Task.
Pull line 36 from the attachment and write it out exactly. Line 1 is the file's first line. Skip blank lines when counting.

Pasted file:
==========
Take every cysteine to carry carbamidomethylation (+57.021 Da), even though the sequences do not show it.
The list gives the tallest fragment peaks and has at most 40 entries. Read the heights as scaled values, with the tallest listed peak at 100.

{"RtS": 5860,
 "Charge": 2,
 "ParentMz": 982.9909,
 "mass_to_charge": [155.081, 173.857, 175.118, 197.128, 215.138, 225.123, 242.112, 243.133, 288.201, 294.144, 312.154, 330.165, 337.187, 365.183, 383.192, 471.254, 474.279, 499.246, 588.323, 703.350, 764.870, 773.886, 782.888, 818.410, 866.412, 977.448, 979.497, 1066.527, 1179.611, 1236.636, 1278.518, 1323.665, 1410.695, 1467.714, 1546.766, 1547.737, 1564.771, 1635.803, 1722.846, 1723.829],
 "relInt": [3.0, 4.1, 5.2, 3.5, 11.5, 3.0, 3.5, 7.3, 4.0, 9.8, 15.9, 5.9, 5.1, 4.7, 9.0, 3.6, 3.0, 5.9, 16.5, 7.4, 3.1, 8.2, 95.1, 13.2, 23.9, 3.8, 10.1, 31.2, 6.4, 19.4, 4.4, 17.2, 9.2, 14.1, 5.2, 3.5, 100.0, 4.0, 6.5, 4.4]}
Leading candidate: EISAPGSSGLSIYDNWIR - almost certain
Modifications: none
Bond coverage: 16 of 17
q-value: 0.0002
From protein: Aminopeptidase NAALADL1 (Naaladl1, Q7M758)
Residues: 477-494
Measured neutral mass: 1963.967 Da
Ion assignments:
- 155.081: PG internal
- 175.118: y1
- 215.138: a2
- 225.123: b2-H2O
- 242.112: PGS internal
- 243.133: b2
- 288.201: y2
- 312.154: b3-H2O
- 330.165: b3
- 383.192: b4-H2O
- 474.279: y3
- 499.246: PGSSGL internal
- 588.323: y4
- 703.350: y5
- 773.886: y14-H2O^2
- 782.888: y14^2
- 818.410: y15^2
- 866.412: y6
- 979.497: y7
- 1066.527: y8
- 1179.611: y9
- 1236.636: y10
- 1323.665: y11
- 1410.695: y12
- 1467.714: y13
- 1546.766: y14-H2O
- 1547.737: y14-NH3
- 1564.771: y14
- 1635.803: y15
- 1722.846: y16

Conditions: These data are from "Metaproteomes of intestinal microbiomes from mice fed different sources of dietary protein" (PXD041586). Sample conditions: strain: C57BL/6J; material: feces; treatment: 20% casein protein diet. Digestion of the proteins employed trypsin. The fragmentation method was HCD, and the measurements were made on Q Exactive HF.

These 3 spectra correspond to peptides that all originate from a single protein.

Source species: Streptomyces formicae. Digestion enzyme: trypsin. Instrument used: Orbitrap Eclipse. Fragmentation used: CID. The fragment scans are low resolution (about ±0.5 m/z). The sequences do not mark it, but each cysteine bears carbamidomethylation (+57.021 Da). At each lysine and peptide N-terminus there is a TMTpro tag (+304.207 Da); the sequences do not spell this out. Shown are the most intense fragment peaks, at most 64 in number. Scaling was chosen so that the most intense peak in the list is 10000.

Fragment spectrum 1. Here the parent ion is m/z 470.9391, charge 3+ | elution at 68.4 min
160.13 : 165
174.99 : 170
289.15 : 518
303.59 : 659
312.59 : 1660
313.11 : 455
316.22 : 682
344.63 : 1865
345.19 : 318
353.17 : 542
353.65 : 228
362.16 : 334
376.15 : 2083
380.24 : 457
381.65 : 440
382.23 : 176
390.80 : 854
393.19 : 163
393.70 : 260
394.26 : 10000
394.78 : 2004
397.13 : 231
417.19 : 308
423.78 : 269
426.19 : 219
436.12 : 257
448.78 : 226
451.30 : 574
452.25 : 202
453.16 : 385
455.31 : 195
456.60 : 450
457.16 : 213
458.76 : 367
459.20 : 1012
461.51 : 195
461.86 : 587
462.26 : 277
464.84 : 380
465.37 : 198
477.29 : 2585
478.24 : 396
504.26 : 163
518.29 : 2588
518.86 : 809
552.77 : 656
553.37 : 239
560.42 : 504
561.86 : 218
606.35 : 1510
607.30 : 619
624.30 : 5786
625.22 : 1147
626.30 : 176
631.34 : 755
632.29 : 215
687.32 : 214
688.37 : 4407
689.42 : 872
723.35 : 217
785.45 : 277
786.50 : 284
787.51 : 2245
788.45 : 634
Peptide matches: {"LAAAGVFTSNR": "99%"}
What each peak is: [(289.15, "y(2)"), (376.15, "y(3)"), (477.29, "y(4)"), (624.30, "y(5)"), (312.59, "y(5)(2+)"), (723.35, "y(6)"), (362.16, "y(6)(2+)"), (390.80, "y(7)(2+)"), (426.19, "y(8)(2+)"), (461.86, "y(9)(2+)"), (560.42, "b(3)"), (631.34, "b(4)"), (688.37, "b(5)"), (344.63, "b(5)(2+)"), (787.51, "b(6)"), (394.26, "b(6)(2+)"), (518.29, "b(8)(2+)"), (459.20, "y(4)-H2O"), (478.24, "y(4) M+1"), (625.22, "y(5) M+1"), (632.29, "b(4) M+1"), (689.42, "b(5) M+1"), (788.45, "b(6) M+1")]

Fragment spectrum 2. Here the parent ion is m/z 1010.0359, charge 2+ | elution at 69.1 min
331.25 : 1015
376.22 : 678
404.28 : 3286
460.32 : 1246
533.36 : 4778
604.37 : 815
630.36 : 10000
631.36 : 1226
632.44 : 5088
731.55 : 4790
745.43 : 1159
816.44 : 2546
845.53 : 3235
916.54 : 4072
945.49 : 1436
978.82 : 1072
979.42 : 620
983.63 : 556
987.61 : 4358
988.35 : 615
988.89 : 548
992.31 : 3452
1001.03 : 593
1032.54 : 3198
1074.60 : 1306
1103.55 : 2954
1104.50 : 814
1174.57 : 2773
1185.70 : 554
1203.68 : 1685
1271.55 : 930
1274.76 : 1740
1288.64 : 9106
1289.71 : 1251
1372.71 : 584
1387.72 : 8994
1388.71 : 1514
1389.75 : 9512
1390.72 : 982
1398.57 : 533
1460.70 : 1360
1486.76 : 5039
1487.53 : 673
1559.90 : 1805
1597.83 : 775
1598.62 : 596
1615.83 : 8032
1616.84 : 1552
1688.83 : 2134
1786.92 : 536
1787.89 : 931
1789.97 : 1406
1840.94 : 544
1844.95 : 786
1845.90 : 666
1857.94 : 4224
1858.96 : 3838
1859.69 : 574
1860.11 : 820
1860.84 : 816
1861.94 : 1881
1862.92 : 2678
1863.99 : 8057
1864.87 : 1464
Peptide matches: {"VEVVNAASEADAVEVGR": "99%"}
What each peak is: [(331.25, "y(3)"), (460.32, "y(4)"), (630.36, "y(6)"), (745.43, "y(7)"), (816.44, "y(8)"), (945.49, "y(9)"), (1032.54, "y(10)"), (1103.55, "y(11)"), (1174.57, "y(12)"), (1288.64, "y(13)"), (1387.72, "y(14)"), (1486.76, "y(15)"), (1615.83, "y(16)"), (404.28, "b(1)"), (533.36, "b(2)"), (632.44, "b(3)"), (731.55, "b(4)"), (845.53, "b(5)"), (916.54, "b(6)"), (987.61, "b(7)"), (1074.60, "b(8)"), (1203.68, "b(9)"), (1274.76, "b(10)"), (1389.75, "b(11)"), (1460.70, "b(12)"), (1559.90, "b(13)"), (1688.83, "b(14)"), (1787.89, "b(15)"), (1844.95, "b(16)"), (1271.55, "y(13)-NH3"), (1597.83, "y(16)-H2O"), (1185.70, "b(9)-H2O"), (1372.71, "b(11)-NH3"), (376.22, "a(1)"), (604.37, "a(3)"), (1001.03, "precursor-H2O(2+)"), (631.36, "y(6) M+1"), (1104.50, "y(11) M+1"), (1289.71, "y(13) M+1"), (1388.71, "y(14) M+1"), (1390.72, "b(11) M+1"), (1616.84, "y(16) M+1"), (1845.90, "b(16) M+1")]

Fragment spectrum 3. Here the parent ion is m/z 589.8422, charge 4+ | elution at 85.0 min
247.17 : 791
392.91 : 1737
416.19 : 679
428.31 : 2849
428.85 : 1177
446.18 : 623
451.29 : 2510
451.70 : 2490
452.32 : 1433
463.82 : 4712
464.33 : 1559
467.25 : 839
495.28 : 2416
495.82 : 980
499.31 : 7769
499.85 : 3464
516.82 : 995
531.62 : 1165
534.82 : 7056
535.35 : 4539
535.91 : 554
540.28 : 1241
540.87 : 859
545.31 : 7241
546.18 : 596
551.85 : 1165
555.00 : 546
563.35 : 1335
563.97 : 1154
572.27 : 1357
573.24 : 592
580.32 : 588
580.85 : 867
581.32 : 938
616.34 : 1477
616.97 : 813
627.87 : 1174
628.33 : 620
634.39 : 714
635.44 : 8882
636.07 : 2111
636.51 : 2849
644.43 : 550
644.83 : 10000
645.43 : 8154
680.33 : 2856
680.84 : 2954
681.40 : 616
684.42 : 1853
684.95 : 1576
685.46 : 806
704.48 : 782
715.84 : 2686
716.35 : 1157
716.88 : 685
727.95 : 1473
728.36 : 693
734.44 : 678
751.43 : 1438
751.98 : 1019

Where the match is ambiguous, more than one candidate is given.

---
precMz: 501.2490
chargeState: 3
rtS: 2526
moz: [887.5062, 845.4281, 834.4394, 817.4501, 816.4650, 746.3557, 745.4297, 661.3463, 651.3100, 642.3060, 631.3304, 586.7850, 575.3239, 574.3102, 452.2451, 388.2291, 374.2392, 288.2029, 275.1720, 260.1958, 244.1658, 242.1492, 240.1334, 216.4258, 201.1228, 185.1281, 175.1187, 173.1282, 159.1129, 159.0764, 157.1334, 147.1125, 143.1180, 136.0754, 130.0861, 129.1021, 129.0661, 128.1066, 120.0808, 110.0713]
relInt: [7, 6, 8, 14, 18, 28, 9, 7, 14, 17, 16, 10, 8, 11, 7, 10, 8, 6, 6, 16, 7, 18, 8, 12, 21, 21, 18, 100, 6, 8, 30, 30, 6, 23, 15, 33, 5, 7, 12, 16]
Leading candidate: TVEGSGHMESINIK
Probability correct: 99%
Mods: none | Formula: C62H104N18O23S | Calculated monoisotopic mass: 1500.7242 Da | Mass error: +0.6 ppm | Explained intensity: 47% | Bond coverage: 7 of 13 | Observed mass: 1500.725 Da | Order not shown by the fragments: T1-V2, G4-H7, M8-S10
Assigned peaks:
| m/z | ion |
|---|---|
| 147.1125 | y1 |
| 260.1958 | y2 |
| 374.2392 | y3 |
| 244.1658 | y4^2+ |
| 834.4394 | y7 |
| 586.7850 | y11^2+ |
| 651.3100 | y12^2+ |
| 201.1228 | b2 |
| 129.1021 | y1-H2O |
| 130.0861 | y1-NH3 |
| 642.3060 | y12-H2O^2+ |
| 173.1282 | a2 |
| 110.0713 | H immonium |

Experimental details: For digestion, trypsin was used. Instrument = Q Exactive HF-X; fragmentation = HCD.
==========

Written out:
- 1179.611: y9